TSAI: You know, it kind of highlights, Michael, what I think is some of the uniqueness of the situation here is that some of that evidence might, in fact, go to help establish that point, but perhaps go to reinforce other issues, which is to say that putting aside whether there was an MO there, that there was a real motivation in this particular situation, that the revelation of some of those things might serve to hurt the campaign.

And so to the extent that prosecutors are even looking at cases beyond what they've already done -- that's "AMI" and Mr. Pecker and Mr. Cohen -- I think one of the things they'll look at are some of those factual issues and with the timing of these things and the manner in which it happened before and how all of it mixes together here.

[09:10:05] SMERCONISH: Hey, Bradley, as a practical matter, if you are right -- I mean, look, you were the Chair of the Federal Election Commission and you think that Michael Cohen pled guilty to something not a crime. Why is a practical matter would he have then pled guilty? Because by all accounts, he had great legal counsel and himself is a lawyer.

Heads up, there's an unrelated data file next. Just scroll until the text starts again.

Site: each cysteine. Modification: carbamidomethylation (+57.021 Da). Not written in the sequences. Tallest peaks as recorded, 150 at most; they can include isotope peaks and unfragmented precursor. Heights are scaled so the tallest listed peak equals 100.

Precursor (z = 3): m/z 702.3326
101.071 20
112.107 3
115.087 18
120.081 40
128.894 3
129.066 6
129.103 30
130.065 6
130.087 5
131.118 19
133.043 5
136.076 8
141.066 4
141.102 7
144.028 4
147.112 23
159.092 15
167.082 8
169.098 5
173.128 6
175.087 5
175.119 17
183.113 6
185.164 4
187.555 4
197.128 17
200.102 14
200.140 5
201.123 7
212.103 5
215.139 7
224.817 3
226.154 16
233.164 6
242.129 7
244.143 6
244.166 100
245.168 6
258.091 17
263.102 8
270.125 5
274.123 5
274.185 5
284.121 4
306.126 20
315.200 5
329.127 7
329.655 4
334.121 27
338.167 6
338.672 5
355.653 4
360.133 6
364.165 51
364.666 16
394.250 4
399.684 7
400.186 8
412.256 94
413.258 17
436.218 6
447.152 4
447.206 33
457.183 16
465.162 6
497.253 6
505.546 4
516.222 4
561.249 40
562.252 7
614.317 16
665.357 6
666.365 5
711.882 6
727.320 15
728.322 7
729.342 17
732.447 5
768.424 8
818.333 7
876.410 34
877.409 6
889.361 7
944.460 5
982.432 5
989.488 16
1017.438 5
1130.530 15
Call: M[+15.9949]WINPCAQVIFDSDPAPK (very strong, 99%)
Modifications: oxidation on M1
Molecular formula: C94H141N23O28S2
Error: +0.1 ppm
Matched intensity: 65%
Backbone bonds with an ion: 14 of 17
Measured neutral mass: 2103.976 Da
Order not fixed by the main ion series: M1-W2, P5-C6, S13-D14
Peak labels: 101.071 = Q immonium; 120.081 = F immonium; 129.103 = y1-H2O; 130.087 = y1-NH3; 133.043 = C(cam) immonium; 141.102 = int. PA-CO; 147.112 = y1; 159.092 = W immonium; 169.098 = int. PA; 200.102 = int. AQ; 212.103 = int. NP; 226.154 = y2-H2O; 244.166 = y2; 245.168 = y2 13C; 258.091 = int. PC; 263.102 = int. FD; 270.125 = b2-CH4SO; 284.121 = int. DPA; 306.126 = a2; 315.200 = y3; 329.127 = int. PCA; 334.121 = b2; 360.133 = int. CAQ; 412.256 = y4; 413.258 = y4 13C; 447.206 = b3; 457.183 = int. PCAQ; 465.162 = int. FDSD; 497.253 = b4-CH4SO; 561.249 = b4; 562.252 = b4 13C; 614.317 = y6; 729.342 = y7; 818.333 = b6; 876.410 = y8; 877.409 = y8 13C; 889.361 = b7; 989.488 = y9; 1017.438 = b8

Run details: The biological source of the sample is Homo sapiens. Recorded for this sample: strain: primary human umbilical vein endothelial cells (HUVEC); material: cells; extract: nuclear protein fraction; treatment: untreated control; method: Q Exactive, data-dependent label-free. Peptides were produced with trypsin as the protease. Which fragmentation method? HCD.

SMITH: Well, that may be a question for Michael Cohen and maybe a better question for Jeff, but, you know, obviously people sometimes will cop pleas because they're going to get a better deal. He was facing a lot of potential jail time for other charges -- tax fraud and various other things. It may be that the U.S. Attorney was, of course, interested in getting at Trump and it's not like the U.S. Attorney's theory here is made out of, you know, nothing.

I mean, he's got -- as Jeff has said, you know, for the purpose of influencing, that's what he's looking at and he wanted to get Trump. He says to Cohen, that's what I want you to plead to and Cohen might have decided that was the best deal to take.

SMERCONISH: Final question for Jeff Tsai. What do you think the likelihood is that the President has already been indicted by the Southern District of New York under seal?